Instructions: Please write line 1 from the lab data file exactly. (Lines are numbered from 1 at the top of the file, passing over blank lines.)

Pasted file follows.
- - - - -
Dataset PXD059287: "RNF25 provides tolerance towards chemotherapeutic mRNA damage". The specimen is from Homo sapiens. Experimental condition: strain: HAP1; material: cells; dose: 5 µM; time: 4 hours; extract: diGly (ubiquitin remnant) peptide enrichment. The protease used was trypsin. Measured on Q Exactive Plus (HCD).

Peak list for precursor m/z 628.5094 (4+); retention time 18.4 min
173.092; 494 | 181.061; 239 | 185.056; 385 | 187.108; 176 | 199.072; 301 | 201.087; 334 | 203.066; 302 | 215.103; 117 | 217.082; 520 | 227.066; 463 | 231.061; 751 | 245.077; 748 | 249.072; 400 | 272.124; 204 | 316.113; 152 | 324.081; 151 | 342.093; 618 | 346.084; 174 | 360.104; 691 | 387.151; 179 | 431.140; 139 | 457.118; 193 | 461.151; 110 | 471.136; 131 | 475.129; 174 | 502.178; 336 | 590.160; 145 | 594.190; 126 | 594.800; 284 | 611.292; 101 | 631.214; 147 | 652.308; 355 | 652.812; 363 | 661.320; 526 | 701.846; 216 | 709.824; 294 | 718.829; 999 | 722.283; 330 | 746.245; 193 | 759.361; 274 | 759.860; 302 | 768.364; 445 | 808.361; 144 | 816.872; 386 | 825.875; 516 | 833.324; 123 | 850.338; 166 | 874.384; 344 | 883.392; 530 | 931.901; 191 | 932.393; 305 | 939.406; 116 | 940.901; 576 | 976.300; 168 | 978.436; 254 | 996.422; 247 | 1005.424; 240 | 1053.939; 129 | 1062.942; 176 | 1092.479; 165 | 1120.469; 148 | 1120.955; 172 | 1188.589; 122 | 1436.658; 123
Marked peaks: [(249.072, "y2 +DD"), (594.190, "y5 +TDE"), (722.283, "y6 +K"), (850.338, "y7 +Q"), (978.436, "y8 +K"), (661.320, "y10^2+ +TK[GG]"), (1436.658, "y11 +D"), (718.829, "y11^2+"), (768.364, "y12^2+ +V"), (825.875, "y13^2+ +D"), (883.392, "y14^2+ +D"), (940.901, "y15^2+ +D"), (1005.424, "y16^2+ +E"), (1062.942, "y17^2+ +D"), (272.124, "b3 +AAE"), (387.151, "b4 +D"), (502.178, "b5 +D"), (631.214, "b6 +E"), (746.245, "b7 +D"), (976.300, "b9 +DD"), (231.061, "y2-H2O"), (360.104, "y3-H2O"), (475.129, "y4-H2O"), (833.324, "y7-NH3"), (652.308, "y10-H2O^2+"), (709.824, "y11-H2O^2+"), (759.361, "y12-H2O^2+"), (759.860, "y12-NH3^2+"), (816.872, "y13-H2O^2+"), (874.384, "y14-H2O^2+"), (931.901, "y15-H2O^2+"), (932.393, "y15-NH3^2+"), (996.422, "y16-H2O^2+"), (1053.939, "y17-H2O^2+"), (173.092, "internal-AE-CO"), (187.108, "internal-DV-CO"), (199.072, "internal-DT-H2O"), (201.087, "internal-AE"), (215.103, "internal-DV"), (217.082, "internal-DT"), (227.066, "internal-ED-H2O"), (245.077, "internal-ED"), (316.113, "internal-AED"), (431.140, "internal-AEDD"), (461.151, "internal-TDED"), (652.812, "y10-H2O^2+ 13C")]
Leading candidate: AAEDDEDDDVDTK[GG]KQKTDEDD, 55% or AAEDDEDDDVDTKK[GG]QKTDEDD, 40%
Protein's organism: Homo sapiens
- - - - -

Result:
Dataset PXD059287: "RNF25 provides tolerance towards chemotherapeutic mRNA damage". The specimen is from Homo sapiens. Experimental condition: strain: HAP1; material: cells; dose: 5 µM; time: 4 hours; extract: diGly (ubiquitin remnant) peptide enrichment. The protease used was trypsin. Measured on Q Exactive Plus (HCD).